Ironically, you've got an almost perfect room and layout for the Audio Physic method:  http://www.stereophile.com/finetunes/179/#9mfZbvxo2MDJ0dpw.97.  It is recommended that speakers be placed along the long wall and the listener be positioned in the center against the back wall.  This listener position maximizes bass perception and minimizes the delay from reflected sound, maximizing the Haas effect.  In the ideal speaker position, they are placed midway along short wall and 1/4 of the way into the room along the front wall axis.  What we end up with are two speakers are close the middle of the room as possible with as much space behind them as in front of them.

I would agree that in this scenario absorptive material behind your head would be ideal, with diffusion being a very bad idea.  I do not agree that the listener will lose all depth in this scenario provided he is listening in the near field as illustrated above.  I am in the camp that it is the air around the speakers that contributes to depth rather than air around the listener.


roscoe65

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Re: When the back wall just HAS to be close to your head
« Reply #7 on: 14 Feb 2017, 02:12 am »
Duplicate post.


DaveC113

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Re: When the back wall just HAS to be close to your head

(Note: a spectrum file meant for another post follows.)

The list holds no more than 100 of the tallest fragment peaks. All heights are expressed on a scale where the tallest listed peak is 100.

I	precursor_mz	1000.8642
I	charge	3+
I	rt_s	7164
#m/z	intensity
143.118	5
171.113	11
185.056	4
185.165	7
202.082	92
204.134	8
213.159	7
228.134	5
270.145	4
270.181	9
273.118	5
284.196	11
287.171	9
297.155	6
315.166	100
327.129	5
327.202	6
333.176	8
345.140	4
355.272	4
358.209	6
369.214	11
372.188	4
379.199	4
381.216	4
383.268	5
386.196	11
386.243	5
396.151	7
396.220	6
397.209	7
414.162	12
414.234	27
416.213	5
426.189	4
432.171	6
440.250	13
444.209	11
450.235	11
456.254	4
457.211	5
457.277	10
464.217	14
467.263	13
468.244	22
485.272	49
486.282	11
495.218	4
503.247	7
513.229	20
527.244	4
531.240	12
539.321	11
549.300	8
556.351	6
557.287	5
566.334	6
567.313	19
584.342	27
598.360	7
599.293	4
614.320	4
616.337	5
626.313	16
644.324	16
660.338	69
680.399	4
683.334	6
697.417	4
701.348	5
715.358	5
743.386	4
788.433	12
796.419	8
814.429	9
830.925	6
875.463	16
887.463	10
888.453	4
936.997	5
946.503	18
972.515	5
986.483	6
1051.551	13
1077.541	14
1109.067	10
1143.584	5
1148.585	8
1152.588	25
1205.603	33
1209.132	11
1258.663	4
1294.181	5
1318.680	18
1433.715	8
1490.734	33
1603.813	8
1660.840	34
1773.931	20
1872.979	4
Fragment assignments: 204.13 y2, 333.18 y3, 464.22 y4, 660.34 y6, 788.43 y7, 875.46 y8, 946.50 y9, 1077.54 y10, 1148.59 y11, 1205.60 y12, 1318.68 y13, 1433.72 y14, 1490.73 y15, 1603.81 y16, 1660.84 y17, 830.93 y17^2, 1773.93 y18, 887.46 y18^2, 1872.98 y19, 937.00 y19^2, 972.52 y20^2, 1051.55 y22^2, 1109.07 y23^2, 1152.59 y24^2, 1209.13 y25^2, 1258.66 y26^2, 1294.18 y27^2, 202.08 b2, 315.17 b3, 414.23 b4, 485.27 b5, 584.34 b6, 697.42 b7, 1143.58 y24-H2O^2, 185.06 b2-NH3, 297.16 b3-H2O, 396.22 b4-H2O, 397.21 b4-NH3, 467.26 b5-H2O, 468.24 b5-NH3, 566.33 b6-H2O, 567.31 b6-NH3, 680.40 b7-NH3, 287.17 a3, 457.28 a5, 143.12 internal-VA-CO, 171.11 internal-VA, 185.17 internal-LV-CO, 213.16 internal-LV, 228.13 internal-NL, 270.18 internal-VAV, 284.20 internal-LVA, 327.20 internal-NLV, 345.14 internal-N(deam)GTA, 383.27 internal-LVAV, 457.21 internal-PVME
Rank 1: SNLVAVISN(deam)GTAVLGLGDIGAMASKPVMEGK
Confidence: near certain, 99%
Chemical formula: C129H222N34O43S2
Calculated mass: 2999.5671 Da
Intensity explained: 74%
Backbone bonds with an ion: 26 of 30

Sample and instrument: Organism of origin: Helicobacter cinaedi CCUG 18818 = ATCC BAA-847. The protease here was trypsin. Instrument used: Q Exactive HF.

« Reply #8 on: 14 Feb 2017, 04:01 pm »
Ironically, you've got an almost perfect room and layout for the Audio Physic method:  http://www.stereophile.com/finetunes/179/#9mfZbvxo2MDJ0dpw.97.  It is recommended that speakers be placed along the long wall and the listener be positioned in the center against the back wall.  This listener position maximizes bass perception and minimizes the delay from reflected sound, maximizing the Haas effect.  In the ideal speaker position, they are placed midway along short wall and 1/4 of the way into the room along the front wall axis.  What we end up with are two speakers are close the middle of the room as possible with as much space behind them as in front of them.

I would agree that in this scenario absorptive material behind your head would be ideal, with diffusion being a very bad idea.  I do not agree that the listener will lose all depth in this scenario provided he is listening in the near field as illustrated above.  I am in the camp that it is the air around the speakers that contributes to depth rather than air around the listener.

I dunno, I've played with this enough in my own and others' spaces that IMO, you can't get good results if the LP is near a room boundary. Although, maybe a couple inches of fiberglass isn't enough, and if you went to extraordinary lengths (thicknesses rather ;)) maybe it'll work out. In all cases I found it easier simply to move the LP forward. In one case the room was small enough the chair was moved forward for listening then placed back against the wall otherwise, this could be a nice solution.

One of my main goals is a 3-D, immersive soundstage and there's no way I'm going to let setup take that away.

Mike in NC

Re: When the back wall just HAS to be close to your head
« Reply #9 on: 21 Feb 2017, 04:40 pm »
I hope this is not out of line in the GIK forum, but the best result I've had sitting near the rear wall was with 4" thick RPG BAD panels on the rear wall. (I happily use GIK products elsewhere in the listening room, but I don't think GIK has a close equivalent to this.)
« Last Edit: 21 Feb 2017, 07:34 pm by Mike in NC »

Rusty Jefferson

Re: When the back wall just HAS to be close to your head